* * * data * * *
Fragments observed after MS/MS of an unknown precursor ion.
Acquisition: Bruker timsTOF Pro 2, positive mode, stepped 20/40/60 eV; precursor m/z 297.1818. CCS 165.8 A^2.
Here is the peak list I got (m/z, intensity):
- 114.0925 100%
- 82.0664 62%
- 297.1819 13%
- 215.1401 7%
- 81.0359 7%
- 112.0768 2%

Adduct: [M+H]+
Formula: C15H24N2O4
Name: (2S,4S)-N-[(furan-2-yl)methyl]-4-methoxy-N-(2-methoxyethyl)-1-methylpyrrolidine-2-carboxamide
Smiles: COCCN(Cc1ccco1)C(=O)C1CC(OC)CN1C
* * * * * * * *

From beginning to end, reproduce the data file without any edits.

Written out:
Fragments observed after MS/MS of an unknown precursor ion.
Acquisition: Bruker timsTOF Pro 2, positive mode, stepped 20/40/60 eV; precursor m/z 297.1818. CCS 165.8 A^2.
Here is the peak list I got (m/z, intensity):
- 114.0925 100%
- 82.0664 62%
- 297.1819 13%
- 215.1401 7%
- 81.0359 7%
- 112.0768 2%

Adduct: [M+H]+
Formula: C15H24N2O4
Name: (2S,4S)-N-[(furan-2-yl)methyl]-4-methoxy-N-(2-methoxyethyl)-1-methylpyrrolidine-2-carboxamide
Smiles: COCCN(Cc1ccco1)C(=O)C1CC(OC)CN1C